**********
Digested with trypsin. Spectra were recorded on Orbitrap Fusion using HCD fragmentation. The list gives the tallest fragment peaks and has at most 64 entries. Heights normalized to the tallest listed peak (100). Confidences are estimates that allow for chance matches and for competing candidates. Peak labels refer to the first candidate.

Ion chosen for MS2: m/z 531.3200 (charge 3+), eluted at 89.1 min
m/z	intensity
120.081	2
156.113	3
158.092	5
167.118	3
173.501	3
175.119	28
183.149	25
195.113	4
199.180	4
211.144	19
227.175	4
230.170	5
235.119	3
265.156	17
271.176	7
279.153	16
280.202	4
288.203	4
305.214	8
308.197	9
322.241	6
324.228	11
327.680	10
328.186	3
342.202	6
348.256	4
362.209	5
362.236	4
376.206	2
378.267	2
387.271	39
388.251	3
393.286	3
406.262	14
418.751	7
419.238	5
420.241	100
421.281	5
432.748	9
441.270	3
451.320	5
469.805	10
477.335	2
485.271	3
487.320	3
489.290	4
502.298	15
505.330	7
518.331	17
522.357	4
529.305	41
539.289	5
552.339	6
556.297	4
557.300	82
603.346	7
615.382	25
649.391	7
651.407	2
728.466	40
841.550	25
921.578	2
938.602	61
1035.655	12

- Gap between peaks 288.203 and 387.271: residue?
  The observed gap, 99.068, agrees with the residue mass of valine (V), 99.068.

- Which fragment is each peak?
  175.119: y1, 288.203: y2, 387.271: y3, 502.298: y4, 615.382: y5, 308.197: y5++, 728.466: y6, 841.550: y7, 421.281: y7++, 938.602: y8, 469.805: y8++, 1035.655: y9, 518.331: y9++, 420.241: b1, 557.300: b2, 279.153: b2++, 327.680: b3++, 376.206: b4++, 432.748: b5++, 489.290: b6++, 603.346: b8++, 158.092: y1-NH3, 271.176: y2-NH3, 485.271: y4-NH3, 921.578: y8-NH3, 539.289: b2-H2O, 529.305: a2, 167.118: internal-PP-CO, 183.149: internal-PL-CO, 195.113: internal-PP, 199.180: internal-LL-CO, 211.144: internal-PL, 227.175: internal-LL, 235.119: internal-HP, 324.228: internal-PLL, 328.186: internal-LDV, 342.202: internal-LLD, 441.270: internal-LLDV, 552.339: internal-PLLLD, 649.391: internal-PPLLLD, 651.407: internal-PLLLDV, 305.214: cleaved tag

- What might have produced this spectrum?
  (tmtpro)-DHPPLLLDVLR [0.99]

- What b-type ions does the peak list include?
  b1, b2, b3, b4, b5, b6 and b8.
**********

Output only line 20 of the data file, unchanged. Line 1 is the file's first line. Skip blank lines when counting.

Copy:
280.202	4